Born on this day in the Omori district of Tokyo, Japan's most renown director Akira Kurosawa (1910-1988) studied painting and was an accomplished screenwriter before following his passion to direct.
"It is directing that makes my tree blossom and bear fruit," the great film master once said.
Kurosawa directed his first film, Sanshiro Sugata (Judo Saga) in 1943. Rashomon (1951), his fascinating masterpiece about four conflicting accounts of a crime, introduced the magic of Kurosawa to the world.
A skilled craftsman with an eye for beauty and rich detail, he said of his creative expression, "The root of any film project for me is this inner need to say something."
The Japanese director admitted that love of American westerns and admiration for director John Ford inspired his classic adventure The Seven Samurai (1954). Kurasawa's remarkable film was remade by John Sturges into the popular The Magnificent Seven (w/Steve McQueen, 1960).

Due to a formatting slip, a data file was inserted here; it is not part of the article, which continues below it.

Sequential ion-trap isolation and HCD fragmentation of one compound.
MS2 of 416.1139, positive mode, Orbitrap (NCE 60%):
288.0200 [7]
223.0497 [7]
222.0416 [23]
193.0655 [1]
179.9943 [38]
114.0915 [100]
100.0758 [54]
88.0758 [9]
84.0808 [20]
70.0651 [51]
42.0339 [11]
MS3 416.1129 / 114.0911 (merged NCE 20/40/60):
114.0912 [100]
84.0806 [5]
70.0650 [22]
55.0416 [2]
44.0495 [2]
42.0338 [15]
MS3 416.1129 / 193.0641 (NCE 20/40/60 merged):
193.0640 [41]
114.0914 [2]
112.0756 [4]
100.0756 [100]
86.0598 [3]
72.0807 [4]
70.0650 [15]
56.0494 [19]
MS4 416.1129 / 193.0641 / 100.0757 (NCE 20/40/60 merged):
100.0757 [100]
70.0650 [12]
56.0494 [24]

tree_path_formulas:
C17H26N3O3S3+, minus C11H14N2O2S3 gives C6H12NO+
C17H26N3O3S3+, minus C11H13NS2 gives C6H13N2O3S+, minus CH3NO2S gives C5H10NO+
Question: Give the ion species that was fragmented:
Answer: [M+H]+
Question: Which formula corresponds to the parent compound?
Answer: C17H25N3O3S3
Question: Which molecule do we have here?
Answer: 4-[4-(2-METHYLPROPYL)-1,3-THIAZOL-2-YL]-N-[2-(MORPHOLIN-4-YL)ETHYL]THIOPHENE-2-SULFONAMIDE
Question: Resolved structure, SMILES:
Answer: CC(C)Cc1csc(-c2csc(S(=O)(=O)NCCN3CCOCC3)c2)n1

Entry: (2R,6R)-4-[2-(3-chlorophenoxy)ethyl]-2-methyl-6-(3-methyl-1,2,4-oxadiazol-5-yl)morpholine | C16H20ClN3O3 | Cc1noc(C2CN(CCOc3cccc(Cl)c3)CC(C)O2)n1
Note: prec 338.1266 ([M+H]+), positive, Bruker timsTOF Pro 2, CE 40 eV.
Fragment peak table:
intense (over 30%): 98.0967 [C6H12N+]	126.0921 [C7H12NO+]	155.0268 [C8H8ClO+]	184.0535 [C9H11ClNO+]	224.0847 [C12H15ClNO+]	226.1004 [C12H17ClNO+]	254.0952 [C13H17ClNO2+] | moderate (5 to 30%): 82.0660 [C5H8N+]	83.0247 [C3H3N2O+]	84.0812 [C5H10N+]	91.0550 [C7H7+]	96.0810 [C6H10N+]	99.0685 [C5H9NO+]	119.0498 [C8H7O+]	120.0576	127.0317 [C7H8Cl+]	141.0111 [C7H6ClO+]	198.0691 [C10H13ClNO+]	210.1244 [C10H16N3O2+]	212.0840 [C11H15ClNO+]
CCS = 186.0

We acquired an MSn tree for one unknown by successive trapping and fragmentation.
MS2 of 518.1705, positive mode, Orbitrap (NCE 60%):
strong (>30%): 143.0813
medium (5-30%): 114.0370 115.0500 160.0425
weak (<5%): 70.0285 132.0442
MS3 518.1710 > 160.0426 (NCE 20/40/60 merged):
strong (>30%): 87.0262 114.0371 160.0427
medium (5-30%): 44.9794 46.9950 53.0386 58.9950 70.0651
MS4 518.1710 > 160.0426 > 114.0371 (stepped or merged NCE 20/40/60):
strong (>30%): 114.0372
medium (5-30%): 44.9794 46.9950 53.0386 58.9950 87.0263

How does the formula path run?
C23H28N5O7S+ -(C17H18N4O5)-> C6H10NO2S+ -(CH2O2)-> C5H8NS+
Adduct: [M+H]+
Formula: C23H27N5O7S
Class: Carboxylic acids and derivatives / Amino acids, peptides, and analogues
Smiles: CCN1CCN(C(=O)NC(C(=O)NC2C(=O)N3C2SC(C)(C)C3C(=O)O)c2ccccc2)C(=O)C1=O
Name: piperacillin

"In a mad world only the mad are sane," said the man who described a good film to be “like steak spread with butter and topped with good, rich, broiled eels.” The artist created intricate storyboards for all his films and scripts were based on his own ideas.
About the legacy of Kurosawa's 31 films, director Martin Scorsese said: "His influence on filmmakers throughout the entire world is so profound as to be almost incomparable."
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